Guilt-tripped by an owl
Hello Mr. Owl… What did you bring us today… an addictive app? Yes, an addictive app. Like with any other proper addiction, this is not something to be happy about. The app and I have a love-hate relationship where the addiction (the app usage) imposes itself and makes me (the addict) act compulsively.
The culprit is a green owl named Duo, of language app Duolingo. For the last week – I’m living in Norway now – Duolingo has been reminding me daily, and sometimes even more frequently, that I need to brush up on my Norwegian by quickly taking a language course. And it’s starting to bear fruit: I feel a deep connective with random Norwegians in the street these days, thanks to brilliant opening lines such as ‘you are a woman, he is a boy,’ and ‘this is an apple, I am a girl.’
However, Duo is not going to take no for an answer if you don’t feel like taking a language lesson right now. When you don’t respond to his hoo hoo’s reminding you it’s time for a lesson, he will keep on (h)owling all night. Because besides a tsunami of push messages, Duolingo carried out A/B tests to see how it can best use the image of a crying owl to persuade its users to come back. In other words, Duolingo tried to find out how they can best guilt-tip users with a digital green owl. They’ve got some nerve.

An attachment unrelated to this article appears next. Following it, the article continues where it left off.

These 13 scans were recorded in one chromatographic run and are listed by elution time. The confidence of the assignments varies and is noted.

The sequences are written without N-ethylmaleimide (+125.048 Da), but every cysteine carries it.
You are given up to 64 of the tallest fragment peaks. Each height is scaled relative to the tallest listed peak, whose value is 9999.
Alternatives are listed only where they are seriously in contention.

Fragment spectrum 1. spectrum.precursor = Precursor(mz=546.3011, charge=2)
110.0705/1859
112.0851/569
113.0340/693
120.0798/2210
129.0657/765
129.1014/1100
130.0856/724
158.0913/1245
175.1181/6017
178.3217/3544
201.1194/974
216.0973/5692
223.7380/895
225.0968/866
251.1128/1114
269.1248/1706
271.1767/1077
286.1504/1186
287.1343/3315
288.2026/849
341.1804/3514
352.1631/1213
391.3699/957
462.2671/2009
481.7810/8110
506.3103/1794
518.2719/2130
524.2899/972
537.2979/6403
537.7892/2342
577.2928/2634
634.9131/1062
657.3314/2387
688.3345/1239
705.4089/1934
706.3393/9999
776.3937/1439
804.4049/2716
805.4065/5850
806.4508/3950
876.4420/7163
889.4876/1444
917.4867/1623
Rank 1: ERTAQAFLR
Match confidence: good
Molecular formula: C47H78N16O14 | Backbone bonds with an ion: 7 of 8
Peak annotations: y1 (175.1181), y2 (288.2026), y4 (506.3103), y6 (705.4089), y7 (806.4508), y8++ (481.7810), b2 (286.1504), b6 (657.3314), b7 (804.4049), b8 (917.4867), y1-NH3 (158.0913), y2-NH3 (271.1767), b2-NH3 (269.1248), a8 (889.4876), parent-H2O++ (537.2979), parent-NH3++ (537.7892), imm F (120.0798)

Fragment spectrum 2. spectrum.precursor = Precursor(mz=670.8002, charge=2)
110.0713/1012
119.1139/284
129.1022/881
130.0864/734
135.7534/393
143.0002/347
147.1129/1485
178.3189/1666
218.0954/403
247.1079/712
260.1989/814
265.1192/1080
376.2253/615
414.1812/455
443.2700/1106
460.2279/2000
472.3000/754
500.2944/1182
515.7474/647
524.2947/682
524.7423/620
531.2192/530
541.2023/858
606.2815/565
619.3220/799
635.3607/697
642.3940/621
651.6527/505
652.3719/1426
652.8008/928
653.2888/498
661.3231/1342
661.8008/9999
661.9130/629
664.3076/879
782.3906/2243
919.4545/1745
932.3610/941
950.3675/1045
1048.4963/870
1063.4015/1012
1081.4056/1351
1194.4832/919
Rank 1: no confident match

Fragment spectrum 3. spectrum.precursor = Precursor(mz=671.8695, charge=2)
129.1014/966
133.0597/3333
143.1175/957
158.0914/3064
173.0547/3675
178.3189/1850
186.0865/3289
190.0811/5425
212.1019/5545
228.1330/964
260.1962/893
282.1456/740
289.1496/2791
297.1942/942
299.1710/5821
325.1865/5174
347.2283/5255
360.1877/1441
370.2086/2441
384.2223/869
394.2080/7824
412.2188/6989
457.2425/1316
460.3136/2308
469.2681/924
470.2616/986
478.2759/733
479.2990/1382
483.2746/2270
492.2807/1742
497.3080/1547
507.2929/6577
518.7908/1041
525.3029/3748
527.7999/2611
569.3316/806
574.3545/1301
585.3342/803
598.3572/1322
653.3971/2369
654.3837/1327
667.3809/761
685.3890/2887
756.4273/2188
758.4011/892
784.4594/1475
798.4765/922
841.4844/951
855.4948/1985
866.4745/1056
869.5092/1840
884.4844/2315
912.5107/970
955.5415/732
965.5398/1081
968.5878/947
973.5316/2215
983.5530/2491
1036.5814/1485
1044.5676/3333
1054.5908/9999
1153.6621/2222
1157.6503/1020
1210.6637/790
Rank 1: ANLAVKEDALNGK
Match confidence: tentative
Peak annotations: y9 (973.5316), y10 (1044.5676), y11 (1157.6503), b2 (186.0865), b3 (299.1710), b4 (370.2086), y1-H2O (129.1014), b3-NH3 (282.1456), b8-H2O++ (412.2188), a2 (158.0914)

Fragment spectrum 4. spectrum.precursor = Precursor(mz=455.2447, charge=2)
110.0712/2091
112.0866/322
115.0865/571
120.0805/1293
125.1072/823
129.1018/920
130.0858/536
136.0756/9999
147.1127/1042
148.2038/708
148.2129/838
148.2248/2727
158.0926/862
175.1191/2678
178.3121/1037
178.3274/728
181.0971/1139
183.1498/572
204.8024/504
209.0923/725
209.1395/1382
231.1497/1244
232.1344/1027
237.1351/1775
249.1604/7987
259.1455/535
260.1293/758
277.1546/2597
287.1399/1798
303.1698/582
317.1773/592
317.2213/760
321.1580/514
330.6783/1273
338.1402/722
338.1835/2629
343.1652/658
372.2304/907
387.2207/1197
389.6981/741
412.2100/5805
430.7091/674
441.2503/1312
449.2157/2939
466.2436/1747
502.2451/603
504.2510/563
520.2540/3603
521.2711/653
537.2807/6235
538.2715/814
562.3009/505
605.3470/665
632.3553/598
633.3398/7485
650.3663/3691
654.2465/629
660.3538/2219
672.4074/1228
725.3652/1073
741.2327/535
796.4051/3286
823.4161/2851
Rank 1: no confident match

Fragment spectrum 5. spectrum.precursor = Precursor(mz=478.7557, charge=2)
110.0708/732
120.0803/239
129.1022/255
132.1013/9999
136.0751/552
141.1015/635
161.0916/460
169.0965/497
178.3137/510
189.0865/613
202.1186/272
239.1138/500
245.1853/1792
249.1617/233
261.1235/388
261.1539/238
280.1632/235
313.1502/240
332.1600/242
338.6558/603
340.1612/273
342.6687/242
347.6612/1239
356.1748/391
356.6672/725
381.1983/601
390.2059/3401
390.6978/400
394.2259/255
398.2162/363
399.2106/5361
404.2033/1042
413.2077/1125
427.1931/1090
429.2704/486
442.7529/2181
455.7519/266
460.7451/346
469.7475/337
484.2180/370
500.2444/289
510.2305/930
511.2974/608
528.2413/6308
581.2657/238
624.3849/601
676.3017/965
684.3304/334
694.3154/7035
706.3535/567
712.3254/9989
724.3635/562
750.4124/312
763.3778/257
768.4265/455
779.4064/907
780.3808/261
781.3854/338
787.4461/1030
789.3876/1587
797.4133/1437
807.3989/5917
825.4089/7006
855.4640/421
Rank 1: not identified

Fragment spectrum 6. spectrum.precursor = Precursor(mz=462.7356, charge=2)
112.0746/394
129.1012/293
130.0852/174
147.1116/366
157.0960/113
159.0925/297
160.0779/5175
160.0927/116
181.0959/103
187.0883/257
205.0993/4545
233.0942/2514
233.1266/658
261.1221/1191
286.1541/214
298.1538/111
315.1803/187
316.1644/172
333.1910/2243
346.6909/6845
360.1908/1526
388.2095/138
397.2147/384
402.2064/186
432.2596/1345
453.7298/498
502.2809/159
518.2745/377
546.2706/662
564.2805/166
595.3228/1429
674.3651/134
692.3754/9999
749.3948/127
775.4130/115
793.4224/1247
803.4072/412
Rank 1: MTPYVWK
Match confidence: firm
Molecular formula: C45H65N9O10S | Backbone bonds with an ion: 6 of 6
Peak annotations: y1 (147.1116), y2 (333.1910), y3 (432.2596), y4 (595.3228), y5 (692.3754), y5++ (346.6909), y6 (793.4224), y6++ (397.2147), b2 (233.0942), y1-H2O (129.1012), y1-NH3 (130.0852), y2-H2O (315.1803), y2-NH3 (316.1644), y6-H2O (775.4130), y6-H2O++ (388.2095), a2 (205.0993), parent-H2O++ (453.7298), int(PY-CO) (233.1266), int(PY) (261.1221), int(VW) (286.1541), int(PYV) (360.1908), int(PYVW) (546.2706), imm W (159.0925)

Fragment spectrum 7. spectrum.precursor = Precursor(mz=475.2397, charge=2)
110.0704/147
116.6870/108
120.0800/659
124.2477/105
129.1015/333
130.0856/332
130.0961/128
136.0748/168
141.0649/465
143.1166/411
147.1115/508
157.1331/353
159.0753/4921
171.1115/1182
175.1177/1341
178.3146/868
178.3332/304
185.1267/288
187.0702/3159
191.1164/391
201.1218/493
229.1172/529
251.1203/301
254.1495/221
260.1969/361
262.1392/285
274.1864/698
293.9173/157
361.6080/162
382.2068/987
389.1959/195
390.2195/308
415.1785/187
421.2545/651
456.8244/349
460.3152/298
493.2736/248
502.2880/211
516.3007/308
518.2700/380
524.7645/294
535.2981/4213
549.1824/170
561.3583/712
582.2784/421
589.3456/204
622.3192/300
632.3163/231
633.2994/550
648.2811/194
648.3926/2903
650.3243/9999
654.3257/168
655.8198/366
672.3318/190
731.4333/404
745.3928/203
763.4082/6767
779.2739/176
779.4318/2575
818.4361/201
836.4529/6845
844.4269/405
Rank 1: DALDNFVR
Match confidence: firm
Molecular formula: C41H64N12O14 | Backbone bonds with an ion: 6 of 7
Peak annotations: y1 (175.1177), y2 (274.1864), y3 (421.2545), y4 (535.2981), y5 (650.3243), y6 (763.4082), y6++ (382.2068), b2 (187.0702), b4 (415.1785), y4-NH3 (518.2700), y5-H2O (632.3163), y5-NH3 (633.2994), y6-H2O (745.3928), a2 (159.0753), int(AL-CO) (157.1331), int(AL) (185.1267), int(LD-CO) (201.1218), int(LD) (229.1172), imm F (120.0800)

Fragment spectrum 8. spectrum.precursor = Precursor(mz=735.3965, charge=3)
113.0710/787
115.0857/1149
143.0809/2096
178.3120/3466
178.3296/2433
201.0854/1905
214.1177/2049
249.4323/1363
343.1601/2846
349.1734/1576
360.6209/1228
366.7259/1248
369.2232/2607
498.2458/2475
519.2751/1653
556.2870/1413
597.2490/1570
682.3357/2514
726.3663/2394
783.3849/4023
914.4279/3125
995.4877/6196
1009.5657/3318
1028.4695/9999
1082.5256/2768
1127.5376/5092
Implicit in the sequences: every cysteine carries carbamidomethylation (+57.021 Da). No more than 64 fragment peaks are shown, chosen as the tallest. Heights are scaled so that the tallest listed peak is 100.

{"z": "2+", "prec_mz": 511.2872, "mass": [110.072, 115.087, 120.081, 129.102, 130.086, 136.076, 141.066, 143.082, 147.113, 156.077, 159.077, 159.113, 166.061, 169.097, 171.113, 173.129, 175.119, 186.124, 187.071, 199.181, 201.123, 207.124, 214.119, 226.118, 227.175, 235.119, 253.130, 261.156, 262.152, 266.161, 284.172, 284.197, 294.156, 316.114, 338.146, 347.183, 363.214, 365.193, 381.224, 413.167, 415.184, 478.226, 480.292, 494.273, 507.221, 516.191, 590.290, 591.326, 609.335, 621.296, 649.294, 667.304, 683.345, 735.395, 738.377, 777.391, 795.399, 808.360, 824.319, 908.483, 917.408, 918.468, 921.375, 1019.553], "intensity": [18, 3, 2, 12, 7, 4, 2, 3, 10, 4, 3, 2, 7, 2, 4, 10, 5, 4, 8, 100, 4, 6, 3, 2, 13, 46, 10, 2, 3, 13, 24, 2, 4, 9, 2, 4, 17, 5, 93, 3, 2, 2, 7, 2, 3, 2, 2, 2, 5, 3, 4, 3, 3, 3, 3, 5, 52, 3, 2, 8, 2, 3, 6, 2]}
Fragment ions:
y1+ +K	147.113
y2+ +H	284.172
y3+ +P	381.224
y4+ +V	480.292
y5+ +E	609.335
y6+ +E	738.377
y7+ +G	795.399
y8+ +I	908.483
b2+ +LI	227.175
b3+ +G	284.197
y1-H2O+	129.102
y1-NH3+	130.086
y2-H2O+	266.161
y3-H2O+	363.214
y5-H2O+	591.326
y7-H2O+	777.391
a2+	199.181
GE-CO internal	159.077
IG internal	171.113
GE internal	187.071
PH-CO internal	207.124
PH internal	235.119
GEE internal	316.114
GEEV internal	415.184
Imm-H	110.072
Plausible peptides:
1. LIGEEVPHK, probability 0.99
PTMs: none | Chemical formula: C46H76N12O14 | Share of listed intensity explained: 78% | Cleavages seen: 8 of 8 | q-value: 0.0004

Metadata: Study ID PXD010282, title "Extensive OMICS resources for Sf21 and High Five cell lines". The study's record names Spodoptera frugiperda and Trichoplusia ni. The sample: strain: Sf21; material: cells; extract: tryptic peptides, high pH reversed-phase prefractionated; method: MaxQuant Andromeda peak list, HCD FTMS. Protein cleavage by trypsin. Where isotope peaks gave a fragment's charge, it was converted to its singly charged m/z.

My relationship with study finance agency DUO wasn’t all that great back when I was a student, but Duolingo truly is a nemesis. No, I prefer Hedwig. On the one hand, I understand that green owl: learning a language is important. On the other hand, I also like to take the easy path: when I notice that everyone around me speaks English as well, I lose sight of my motivation to learn Norwegian as quickly as Duo catches sight of its prey.
Practicing and filling in words each day seems like an 'asocial' activity to me. I have to admit that I was already fed up with it when I had to fill in the proper case in ‘Es weht ein stark__Wind’ during German lessons, but I can only learn the subtleties of a language through social interaction. Duolingo doesn’t tell me which words can be used ironically, or which words are ambiguous. I can only learn that by talking with friends and, for example, cashiers.
I believe this is something we do wrong in Eindhoven as well. Everything is so perfectly organized for international students, that they don’t even get the chance to learn Dutch. Except for our lunches, which are still Dutch and consist of bread, EVERYTHING else is English. You only have to accentuate the second syllable in ‘bonuskaart’ instead of the first, and the cashier immediately switches to English. That way, internationals never learn to speak Dutch.
Duo does have a point there: learning a language is important. As far as the rest is concerned, that owl is just pushy asshole who’s wrong. I simply want to go back to those old-fashioned, sociable language classes.